"All the people I was kissing some are here and some are missing": a holiday book review.
Updated: Aug 27, 2019
Reflections on the music of sorrow, celebration, and change...
As many of you, Gentle Reader, are already aware, I am an unabashed pop culture fan; in fact music is so important to me that I run funeral planning workshops* that focus on the playlist first and foremost, with other details coming after the music is sorted. So when my copy of One Hundred Lyrics and a Poem by Neil Tennant of the Pet Shop Boys (PSB) arrived today I thought it was a good time to combine a book review with some thoughts on sadness during the pinnacle of Western consumer spending and commercialism, namely Christmas.
Holidays, especially Christmas, with the accompanying overload of clumsily-orchestrated ads featuring impossibly ecstatic families make for difficult times when we are in sorrow for a dead friend, spouse, sibling, parent, lover, or pet. Christmas is sold as a 'family' concept - and for those of us are thinking of how much we would like to have a someone, or several someones, here with us so that we feel advert-happy too, the Christmas period is a particularly challenging time. If you can, be gentle and careful when talking to anyone who has a death anniversary at this time of year, or who had an emotional connection to the holiday which is linked to a person who has died.
Music can move us, help us process change, identify with others to feel more connected and less lonely, and offer solace whether through sombre, quiet compositions, or brash and over the top extravagant posturings which permit release through performance when we are listening. Think singing along or lip synching to Queen and Freddie Mercury, weeping and thinking with James Blunt, or screaming along to Rammstein, etc. However, I also enjoy reading lyrics and so Tennant's book is a personal joy for me. I, eternal writer that I am, love the opportunity to look at the aspect of music that moves me far more than the music itself often does - I cannot write or read music, nor do I play any instruments, so my love and interest in lyrics is not altogether surprising. I also don't particularly like looking at lyrics online... I am a devoted and determined booklover. Bringing both music and lyrics together in One Hundred Lyrics and a Poem is, therefore, a true treat for me.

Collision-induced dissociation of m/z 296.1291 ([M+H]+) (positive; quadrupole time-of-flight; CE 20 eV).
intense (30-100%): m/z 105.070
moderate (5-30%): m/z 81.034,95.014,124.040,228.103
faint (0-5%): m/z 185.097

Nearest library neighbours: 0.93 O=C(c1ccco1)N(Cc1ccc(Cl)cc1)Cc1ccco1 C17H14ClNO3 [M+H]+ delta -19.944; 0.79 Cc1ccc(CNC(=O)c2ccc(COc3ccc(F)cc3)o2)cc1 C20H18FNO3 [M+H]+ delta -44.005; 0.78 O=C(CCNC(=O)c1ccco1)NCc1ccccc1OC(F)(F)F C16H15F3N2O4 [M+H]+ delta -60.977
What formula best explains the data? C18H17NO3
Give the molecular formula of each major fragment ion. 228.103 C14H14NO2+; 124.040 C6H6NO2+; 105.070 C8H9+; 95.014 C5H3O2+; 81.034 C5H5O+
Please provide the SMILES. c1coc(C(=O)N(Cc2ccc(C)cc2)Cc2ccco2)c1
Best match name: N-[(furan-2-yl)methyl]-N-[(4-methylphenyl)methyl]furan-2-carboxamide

Tennant's book is an understated joy - the layout is easy to follow and the pages are not overcrowded, while the overall quiet design underpins the strength and power of the lyrics themselves. Arranged alphabetically by song name, there is an explanatory endnote for each song that offers a glimpse into Tennant's inspiration, context, and/or personal experience. There is a restraint to the endnotes that reflects the songwriting style that the PSBs are known for, and I am quite satisfied with these glimpses - I remain unconvinced that art is ever enhanced by over-sharing. Tennant is thoughtful, erudite, concise, and literate. Both endnotes and lyrics are worthwhile and bear repeated reading. I highly recommend this book.
On a personal seasonal note, I have been listening to the PSBs since the 1980s, and I have spent a good deal of time singing along or saying aloud some of the lyrics that I consider personally quite poignant. Being Boring (listening on a loop as I write this blog post) is a personal favourite, and has stood the test of time as I still listen - and cry - to this song, which was inspired (amongst a few others - if you are curious to know which, buy the book and discover for yourself, as the lyric notes are cross-indexed) by the death of a friend of Tennant's from AIDS. I had friends die in the plague years, and have friends and clients alike who also still live with the echoes of these losses. I, too, become nostalgic at times of heightened advertising campaigns for 'family' and 'togetherness', and am sometimes caught unawares by waves of nostalgia and longing for those who are no longer in my life.
Therefore, this holiday season I invite us all to take a page from Tennant's book, and to be quiet in our compassion and understanding for both ourselves, and those around us who may be singing along with their dead. "...I thought in spite of dreams you'd be sitting somewhere here with me..."
If you are struggling with grief, loss, and sorrow during the holiday period, or wondering what a suitable playlist for this time of year might sound like, please do not hesitate to get in touch. I am an End of Life Consultant and Doula with a phenomenal capacity for listening and empathy, and I am an artist and writer who specialises in both creative solutions, and sensitive interpretations of personal stories.
Jingle Bells. Let's talk.
*These workshops are fun, and I recommend that you attend one if possible!